Neoliberalism – A Useful Category?

Here’s a response to Donald Parkinson’s piece ‘What is our current historical era and how did we get here?’ from comrade Anton Johannsen. 

Donald Parkinson outlines some solid points for understanding where we’re at dealing with capitalism. I’d like to highlight some of these points, and provide some complication.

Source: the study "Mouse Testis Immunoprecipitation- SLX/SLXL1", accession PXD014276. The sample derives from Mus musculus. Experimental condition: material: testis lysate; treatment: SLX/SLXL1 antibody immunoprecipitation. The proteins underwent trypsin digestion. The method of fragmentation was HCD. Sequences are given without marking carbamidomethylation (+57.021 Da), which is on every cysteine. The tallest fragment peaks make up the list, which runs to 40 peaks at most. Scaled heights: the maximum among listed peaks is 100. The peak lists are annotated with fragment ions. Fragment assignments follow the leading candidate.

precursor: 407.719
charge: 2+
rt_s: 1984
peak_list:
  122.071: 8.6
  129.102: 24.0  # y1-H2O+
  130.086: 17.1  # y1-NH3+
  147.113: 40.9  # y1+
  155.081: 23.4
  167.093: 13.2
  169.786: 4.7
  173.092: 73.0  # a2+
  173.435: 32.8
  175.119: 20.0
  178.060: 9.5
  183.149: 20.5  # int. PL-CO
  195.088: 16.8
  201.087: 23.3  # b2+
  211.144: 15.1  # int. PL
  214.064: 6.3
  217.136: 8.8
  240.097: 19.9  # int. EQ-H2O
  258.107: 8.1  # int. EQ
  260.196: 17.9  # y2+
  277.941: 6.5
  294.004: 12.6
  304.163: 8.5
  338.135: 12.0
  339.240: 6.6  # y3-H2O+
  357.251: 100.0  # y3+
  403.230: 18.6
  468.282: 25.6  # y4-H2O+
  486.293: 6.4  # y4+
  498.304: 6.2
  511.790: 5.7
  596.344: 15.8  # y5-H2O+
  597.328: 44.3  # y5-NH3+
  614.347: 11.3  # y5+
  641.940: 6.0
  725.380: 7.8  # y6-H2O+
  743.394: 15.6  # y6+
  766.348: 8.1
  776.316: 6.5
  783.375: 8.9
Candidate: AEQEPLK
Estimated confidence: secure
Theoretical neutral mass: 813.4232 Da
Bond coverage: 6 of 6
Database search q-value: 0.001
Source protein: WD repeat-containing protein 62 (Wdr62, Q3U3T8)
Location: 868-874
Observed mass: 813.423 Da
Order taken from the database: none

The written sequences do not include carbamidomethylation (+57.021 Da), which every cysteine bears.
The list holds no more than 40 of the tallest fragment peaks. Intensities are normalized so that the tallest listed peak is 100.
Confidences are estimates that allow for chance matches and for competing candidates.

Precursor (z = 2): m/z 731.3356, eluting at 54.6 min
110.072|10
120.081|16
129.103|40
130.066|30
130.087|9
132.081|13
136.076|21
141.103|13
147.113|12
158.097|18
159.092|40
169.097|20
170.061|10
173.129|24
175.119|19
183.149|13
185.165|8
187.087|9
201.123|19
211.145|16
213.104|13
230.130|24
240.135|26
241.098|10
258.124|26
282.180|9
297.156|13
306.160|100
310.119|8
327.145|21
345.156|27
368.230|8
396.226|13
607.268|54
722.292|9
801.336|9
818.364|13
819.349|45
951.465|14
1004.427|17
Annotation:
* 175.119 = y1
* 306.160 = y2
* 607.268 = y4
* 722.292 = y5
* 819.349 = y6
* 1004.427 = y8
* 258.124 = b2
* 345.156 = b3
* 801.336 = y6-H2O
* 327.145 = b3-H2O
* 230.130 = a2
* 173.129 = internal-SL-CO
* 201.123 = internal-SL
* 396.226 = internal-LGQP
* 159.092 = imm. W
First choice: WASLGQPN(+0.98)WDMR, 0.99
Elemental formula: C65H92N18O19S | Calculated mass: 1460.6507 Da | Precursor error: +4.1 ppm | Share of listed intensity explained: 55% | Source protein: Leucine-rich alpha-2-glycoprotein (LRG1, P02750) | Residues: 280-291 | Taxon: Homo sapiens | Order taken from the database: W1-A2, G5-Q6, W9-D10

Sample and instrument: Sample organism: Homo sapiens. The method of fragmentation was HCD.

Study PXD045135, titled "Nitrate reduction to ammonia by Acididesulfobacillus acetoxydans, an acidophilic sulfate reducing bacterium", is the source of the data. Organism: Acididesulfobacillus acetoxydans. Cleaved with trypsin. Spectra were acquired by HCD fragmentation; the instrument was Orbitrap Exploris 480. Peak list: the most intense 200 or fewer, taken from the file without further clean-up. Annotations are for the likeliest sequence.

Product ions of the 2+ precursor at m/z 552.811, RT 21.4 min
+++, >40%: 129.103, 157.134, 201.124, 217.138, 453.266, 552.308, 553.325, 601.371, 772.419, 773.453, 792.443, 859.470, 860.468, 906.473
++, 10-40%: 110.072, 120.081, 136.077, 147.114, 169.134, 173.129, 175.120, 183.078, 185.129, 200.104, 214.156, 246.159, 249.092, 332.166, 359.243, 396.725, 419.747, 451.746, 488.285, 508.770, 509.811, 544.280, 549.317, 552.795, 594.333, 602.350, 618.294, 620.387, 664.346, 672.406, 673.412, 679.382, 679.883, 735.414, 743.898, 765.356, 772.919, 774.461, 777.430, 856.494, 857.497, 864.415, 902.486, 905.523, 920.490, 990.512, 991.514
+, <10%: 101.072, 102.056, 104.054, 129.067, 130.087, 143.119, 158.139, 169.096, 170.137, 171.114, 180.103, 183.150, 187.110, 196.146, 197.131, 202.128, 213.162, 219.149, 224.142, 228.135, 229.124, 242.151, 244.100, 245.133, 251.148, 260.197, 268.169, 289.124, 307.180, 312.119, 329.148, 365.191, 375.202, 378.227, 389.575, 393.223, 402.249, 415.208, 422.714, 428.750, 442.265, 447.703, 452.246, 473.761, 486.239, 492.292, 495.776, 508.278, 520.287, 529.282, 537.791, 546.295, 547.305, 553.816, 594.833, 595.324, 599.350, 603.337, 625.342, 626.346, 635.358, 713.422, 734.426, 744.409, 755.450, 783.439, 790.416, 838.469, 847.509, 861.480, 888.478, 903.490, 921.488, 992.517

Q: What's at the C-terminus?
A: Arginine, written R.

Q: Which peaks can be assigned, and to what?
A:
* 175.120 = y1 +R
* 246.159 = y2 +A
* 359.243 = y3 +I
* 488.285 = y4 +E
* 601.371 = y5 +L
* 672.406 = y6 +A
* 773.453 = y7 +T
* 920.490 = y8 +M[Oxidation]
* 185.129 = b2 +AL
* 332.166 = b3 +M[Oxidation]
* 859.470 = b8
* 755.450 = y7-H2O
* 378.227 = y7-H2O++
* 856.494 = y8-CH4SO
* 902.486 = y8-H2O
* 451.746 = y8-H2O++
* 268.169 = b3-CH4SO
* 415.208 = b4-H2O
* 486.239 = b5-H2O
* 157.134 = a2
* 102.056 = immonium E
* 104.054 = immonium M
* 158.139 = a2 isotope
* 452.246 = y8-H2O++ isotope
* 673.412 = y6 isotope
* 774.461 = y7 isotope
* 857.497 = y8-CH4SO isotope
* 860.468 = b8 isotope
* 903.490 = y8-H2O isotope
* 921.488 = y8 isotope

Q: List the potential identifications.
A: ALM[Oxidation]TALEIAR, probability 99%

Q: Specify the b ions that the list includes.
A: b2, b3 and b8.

What is neoliberalism? Parkinson is correct that it is by many considered to coalesce around the 1973 financial crisis and a general policy shift from Keyensian political strategies toward strategies that favored the increasing financial nature of the U.S. economy. Management of social problems like inflation, housing prices, and so on, were deemed too complicated and messy for government to reasonably arbitrate, and over time, especially as business growth in the U.S. began to slow and incomes began to stagnate for the working and “middle” classes (if not outright decline) government mismanagement became the dominant political ideology. In general this took up with a set of ideas about government and business, that had been seeded over the 30 or so years prior to 1973, in addition to conditions that allowed businesses to route unions, riots and upsurges of workers.